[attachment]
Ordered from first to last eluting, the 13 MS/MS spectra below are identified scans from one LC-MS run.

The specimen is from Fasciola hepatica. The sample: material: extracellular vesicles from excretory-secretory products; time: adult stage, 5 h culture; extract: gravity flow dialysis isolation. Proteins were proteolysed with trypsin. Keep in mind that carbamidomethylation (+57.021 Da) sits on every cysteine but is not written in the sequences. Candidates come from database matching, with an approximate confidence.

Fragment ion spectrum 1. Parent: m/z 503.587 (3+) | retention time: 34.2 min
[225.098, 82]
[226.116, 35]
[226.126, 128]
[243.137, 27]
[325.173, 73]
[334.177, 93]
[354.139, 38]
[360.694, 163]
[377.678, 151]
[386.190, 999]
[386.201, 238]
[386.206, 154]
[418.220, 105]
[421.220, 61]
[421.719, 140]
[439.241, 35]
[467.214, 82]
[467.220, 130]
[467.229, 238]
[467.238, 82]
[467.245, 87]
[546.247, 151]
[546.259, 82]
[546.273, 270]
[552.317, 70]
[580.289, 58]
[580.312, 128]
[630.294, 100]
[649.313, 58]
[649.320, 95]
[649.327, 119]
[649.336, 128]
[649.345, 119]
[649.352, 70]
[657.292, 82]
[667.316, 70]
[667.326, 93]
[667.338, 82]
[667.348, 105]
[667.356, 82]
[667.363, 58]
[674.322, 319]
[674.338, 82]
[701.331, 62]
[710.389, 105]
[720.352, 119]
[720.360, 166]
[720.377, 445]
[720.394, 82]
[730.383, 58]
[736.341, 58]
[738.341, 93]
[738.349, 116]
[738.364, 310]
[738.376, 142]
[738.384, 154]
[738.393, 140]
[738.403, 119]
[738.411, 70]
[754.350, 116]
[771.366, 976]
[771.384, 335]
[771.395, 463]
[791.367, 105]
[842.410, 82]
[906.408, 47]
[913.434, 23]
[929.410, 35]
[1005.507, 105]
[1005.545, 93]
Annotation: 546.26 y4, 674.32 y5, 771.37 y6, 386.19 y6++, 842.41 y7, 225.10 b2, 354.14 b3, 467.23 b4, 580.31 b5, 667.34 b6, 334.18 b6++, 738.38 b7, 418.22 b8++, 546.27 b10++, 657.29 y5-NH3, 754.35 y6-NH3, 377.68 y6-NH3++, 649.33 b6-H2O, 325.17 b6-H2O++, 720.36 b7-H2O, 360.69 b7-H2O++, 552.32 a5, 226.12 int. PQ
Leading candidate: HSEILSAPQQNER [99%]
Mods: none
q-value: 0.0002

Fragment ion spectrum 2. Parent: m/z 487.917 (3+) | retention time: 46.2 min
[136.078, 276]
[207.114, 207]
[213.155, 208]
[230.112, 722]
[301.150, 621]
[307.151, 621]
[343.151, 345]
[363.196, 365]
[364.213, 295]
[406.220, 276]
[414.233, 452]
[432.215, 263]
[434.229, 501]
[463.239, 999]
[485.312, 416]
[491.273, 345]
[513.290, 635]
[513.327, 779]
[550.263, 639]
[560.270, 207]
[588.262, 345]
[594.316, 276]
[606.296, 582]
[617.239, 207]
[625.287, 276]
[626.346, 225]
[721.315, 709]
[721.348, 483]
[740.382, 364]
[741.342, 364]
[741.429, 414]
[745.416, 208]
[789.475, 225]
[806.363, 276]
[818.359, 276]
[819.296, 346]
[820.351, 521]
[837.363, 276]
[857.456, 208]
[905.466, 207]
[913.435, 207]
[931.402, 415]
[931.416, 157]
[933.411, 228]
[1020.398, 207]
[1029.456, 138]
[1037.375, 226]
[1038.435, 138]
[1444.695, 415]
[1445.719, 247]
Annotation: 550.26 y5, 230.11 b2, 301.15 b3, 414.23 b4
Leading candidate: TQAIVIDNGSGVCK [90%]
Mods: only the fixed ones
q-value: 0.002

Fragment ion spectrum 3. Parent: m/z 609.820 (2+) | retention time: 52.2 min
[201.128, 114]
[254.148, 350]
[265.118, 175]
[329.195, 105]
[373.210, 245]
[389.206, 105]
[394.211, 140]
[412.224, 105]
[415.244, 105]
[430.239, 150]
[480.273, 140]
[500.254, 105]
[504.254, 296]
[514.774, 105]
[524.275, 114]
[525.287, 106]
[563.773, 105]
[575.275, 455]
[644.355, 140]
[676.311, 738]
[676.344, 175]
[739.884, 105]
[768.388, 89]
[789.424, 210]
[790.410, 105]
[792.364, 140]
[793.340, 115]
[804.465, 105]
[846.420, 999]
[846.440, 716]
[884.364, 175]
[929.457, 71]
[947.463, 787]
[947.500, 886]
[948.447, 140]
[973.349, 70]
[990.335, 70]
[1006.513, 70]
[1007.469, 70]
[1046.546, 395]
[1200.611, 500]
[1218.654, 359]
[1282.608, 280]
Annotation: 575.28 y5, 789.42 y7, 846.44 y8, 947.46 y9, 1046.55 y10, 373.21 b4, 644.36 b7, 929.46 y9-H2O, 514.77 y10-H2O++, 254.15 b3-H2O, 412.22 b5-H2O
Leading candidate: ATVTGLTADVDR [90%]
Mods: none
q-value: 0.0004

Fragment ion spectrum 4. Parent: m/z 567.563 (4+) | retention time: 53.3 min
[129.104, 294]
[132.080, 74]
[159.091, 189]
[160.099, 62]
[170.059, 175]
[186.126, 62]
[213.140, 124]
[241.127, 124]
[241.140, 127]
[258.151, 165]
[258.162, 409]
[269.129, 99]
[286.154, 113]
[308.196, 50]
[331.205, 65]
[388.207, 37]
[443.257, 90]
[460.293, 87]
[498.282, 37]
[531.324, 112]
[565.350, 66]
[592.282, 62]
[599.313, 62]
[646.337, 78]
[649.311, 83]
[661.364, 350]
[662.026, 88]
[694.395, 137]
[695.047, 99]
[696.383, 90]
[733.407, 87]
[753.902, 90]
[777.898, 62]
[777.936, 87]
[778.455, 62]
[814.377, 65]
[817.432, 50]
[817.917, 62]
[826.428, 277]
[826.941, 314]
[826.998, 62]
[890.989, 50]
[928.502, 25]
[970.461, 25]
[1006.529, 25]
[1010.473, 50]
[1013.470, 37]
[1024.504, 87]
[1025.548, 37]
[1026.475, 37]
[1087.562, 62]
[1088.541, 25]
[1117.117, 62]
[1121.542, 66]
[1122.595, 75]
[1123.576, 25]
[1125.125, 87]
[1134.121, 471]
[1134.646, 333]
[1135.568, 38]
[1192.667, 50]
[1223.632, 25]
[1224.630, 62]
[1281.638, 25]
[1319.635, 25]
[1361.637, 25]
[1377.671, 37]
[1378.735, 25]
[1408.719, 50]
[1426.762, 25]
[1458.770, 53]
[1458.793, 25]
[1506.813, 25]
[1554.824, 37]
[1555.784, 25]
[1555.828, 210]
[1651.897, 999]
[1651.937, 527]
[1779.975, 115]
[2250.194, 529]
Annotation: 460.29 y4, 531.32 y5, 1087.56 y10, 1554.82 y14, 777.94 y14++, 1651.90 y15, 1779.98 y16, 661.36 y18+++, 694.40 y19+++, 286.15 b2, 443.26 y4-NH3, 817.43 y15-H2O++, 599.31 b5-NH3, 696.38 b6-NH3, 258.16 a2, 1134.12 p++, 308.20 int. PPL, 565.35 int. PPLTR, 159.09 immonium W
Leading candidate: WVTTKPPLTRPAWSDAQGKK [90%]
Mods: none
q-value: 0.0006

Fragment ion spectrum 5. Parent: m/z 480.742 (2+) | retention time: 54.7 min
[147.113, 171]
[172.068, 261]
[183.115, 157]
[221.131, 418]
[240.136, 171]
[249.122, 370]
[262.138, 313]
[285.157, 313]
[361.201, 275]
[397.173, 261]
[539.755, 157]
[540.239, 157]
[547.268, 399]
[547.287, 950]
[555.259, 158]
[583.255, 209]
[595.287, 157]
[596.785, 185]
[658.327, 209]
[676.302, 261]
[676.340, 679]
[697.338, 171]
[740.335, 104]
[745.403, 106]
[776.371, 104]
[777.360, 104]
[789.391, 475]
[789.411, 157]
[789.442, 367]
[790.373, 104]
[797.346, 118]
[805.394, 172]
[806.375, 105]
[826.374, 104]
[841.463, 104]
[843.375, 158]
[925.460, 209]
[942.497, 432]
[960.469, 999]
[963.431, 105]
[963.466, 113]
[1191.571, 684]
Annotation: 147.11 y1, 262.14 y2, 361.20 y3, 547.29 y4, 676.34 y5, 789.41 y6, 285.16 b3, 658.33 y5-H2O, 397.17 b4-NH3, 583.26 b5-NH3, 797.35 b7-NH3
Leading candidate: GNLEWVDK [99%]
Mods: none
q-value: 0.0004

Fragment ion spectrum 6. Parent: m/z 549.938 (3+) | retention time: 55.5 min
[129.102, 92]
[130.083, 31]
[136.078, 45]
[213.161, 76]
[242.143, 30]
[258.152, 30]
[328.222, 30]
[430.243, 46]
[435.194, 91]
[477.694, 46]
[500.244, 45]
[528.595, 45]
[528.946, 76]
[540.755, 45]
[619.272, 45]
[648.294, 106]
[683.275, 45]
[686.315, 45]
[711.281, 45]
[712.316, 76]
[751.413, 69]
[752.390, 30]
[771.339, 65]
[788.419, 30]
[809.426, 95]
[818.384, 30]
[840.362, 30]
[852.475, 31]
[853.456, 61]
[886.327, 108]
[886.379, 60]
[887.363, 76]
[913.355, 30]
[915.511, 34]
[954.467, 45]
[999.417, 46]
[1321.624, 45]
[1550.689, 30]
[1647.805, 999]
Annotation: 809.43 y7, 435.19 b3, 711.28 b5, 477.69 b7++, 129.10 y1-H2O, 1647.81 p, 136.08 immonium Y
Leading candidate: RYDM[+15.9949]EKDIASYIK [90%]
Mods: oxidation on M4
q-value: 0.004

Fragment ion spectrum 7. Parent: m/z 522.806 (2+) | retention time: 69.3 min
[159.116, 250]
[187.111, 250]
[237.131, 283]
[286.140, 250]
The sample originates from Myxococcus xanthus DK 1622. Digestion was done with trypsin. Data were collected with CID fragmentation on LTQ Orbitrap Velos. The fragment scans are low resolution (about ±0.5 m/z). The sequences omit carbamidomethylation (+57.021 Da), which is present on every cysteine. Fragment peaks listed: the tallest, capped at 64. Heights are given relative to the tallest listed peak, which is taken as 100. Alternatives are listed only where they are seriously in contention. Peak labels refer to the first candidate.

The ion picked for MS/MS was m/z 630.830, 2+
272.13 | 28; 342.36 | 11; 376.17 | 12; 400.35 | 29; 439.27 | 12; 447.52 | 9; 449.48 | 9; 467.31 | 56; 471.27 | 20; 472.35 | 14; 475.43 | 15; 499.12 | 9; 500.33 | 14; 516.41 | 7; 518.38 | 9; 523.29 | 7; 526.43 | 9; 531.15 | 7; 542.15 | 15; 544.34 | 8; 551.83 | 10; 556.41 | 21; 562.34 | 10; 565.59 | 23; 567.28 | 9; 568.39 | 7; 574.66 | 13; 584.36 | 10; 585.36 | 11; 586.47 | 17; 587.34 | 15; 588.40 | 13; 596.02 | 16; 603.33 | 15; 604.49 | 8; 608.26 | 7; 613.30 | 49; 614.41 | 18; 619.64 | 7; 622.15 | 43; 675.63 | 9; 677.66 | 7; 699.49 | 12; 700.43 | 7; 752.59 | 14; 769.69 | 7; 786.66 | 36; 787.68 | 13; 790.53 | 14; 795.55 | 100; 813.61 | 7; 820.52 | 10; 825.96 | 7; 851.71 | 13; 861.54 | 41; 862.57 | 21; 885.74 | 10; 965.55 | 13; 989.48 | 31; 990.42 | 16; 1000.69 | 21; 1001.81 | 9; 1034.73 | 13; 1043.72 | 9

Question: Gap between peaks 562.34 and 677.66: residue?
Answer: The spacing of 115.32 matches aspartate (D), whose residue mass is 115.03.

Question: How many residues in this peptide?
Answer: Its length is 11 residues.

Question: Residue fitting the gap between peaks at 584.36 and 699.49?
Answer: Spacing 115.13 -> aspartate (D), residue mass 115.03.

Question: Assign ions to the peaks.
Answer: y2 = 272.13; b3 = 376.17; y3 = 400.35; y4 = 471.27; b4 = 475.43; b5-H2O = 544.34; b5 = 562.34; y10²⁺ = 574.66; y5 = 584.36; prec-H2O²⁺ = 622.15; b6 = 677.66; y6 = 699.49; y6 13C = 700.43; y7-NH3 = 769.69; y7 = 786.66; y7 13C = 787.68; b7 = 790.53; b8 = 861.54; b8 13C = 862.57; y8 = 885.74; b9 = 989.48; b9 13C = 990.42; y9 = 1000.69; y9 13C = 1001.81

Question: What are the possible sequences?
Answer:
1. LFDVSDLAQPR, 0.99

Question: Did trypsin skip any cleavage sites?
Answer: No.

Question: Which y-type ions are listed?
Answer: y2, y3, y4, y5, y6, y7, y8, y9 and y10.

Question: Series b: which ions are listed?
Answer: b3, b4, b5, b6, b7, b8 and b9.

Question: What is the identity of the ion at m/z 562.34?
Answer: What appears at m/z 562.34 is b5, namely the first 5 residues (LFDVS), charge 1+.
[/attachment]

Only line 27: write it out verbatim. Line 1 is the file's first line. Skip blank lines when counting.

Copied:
[546.273, 270]